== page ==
December 02, 2014
Despite the advantages of the electric, like not having to pull its own fuel around, they never really caught on here in America the way they did overseas. Probably that's because of the one huge disadvantage electrics bring to the field: infrastructure requirements. Overhead wiring (or the less-used third rail method) to carry power to the trains had to be installed over the entire length of a run. The cost of maintenance could be prohibitive, particularly in areas where heavy snow occurred.
That doesn't mean it wasn't used here, though.
Milwaukee Road "Little Joe".
A helluva story behind these. General Electric originally built 20 of these beasts for an order from the Soviet Union... just as US/Soviet relationships went to hell and they were banned from exporting them. Eventually 12 of the locos made their way to the Milwaukee Road, where they were known as "Little Joe (Stalin)'s locomotives", which eventually got shortened to "Little Joe." With a 2-D + D-2 wheel arrangement (meaning two unpowered axles and four powered + four powered and two unpowered), the Little Joes weighed in at roughly half-a-million pounds and generated about 5100hp. By comparison, the famous EMD F7 freight engine generated 1500hp. The Little Joes ran out in Montana and Idaho on the Milwaukee Road's Rocky Mountain Division until electric service was retired in 1974. One survives in running condition at the Illinois Railway Museum, and four others of the 20 survive in non-running shape.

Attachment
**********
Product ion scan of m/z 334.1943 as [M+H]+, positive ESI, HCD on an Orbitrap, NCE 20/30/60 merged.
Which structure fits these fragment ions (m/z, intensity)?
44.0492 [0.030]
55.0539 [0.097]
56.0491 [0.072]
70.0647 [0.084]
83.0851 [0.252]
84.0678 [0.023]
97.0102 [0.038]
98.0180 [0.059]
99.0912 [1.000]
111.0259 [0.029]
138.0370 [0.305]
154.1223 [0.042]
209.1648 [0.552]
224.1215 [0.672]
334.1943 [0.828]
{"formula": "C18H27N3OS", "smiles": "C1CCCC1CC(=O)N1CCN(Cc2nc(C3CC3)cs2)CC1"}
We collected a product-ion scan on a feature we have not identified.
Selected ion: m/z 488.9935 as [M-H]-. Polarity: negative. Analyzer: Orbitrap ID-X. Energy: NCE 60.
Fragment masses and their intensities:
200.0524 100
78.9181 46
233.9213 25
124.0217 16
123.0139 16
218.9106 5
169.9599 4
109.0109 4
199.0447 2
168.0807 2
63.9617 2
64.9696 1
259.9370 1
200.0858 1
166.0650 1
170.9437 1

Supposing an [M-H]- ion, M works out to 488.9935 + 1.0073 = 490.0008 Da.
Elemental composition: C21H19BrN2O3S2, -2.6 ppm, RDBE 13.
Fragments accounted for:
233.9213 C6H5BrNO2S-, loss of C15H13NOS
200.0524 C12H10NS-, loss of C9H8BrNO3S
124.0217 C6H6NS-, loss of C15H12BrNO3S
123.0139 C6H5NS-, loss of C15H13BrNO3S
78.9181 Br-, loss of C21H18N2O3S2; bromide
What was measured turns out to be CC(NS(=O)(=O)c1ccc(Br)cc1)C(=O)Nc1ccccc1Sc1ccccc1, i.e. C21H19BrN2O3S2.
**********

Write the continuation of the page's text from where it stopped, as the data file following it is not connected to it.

Pennsylvania Railroad GG1
The GG1 entered service in 1935, and wasn't finally retired until 1983. In between, they were certainly the most distinctive locomotive on America's rails. Limited to use on the East Coast, they moved both passengers and freight exclusively for the Pennsy, though successor lines (Penn Central, Conrail and spinoffs, Amtrak) continued to use them as well. They weighed 475000 pounds, generated a continuous 4600hp, though that could increase to 8000hp for short lengths of time. Over 130 GG1s were built, 15 of which (and the original prototype known as "Rivets") still exist. None of them are in running condition for many reasons, not least of which was the use of PCBs in their transformers.
So there ya go, a couple of electric locomotives for your perusal.
Posted by: Ben at December 02, 2014 02:30 PM (S4UJw)
Makes me wonder, in the (unlikely?) event we get our renewable energy situation figured out, whether we'll see a resurgence in this style of locomotive.
Posted by: GreyDuck at December 02, 2014 08:46 PM (AQ0bN)
Posted by: Steven Den Beste at December 02, 2014 11:08 PM (+rSRq)
Posted by: Wonderduck at December 03, 2014 12:54 AM (jGQR+)
Posted by: Steven Den Beste at December 03, 2014 01:09 AM (+rSRq)
Posted by: Wonderduck at December 03, 2014 01:57 PM (jGQR+)
"Economically speaking, it made sense to buy more expensive locomotives which could run on cheaper track."
...was what I wrote.
Posted by: Steven Den Beste at December 03, 2014 07:25 PM (+rSRq)
Posted by: Wonderduck at December 03, 2014 09:58 PM (jGQR+)
Except for raw URLs. That will set me off.
Posted by: Wonderduck at December 04, 2014 10:51 AM (jGQR+)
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